Despite the fact that the town has a few gaping holes where buildings stood a century ago, despite the fact that its streets are quiet enough that I once had to pass a deer walking down the center of the business district, Santa will be coming to town, because Williamsburg is still a a living, breathing town.

And Santa, Guy and Mae’s will pack you a to-go order of ribs.

Santa hangs out just a few doors down from Guy and Mae's Tavern, home of some of the state's most famous BBQ ribs. Williamsburg, Kansas.

And now for some laughter: Welcome to Ottawa, Kansas!

Sometimes it’s the lack of big-city amenities that give a small town its charm. Don’t believe me? Just watch this kid sell you on vacationing in Ottawa, Kansas.  His gosh-golly goodness in this vacation video spoof is proof that not every kid is spending the summer developing brain rot in front of a television.

Just imagine what a local historian could do with this in a hundred years.

Why everyone should take a drive through rural Chase County on a summer afternoon

Because the cows want to share the magnificent view with you.

Because driving across low-water crossings makes you feel adventurous.

Because Chase County is one of the few places where you can stand alone, experiencing the hum of the earth.

Great Scott!

Whenever time, good weather, and a little cash coincide, my husband and I like to putter around a Kansas town we’ve never seen before. Today we made the trip to Fort Scott, Kansas, to see both the town and the original fort. After a trolley ride on Dolly the Trolley (Fort Scott is extremely visitor-friendly), which took us through several streets of some of the most beautiful homes in Kansas, National Cemetery No. 1, and the historic downtown district, we set out on foot to tour the fort.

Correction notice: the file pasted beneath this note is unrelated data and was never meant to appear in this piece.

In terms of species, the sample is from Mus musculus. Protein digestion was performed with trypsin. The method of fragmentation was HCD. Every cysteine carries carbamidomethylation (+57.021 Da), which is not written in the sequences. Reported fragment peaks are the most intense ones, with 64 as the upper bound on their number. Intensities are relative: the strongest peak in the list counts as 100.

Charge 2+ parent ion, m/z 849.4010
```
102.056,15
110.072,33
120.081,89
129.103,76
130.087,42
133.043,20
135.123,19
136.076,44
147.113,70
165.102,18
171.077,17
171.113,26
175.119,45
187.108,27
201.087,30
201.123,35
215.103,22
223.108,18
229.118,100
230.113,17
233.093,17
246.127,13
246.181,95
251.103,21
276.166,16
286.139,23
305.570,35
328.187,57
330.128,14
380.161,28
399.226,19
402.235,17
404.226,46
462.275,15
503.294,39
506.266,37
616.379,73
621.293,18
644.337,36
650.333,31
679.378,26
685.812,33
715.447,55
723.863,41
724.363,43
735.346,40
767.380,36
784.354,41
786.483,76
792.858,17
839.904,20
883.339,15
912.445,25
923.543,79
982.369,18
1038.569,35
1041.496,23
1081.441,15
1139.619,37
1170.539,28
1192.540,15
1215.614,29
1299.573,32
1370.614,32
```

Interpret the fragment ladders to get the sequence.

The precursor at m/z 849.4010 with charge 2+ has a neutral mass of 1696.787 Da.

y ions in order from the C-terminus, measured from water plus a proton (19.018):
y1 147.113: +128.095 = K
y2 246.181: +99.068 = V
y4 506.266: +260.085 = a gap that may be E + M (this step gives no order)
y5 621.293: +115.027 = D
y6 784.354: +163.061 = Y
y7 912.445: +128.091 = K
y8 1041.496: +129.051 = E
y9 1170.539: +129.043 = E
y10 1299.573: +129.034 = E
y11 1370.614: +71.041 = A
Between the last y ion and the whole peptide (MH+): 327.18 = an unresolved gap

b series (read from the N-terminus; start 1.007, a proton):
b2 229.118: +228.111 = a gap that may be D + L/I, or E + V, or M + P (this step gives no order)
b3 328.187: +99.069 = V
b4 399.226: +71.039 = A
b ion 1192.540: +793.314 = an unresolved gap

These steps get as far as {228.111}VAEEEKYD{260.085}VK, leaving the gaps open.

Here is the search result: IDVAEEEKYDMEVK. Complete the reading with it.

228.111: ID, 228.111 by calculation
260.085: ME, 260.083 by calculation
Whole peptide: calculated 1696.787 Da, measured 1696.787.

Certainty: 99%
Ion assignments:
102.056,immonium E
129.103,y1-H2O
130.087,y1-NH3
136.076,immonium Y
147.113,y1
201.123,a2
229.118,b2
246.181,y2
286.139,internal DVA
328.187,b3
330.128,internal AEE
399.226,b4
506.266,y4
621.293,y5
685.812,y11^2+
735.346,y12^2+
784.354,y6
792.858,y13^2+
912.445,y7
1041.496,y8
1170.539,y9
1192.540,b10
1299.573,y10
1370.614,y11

Downtown Fort Scott

A small portion of the beautiful historic buildings in Fort Scott.

The fort itself was built in 1842, which is pretty old in terms of Kansas history. It served as a sort of buffer between European westward expansion and what was still considered Indian territory. It was considered obsolete by the middle of the 1850s, but became active again during the Civil War. In the meanwhile, a gorgeous town, whose many original buildings still stand and are in use, grew along side the fort.

The fort itself presents a forum for an interesting discussion on what constitutes a true historic site. Does the building have to be the original building? Should it be restored? What about the furnishings? Do visitors expect to see the actual bunk beds shared by enlisted men, or are replicas okay? Is the Magazine – the building where gunpowder was stored – historic if it was completely rebuilt on top of the remnants of the unearthed foundation?

The fort’s hospital is a great example of resurrection. As one of the exhibits indicates, the building was ultimately salvaged after years of abuse and disuse, returned to look as it did when it was first constructed. But in the process of restoring it to its 1850s appearance, nearly 100 years of history had to be erased.

Information Placard of Fort Scott Today

A map of Fort Scott in its current state. Note, at the bottom, the series of photographs depicting the deterioration of the hospital building.

Diana Staresinic-Deane at Fort Scott

Me, at Fort Scott. Notice the restored hospital building behind me. The rebuilt Magazine is over my right shoulder. Yes, my hair tends to stick out like that.

What the site does extremely well is tell the story of those early years, which is exactly the point of a National Historic Site. The fort feels large, but I’ll bet those dragoons felt like they were living on a postage stamp of land in the middle of the vast prairie in the 1840s and 1850s. The information placards are very well done and convey the experience of life at Fort Scott, both during its early years, and when it was caught in the crossfire of the pro-slavery and anti-slavery movements prior to the Civil War.

The city of Fort Scott offers to much to see and do in one day, and merits at least a second trip. Photography lovers will appreciate knowing that city is the home of Gordon Parks, and much of his work is on display there. The Marais des Cygnes Massacre Site and Mine Creek Battlefield State Historic Site are also nearby. A few days to shop, eat, and walk through the historic neighborhoods are a must to really appreciate all that’s there.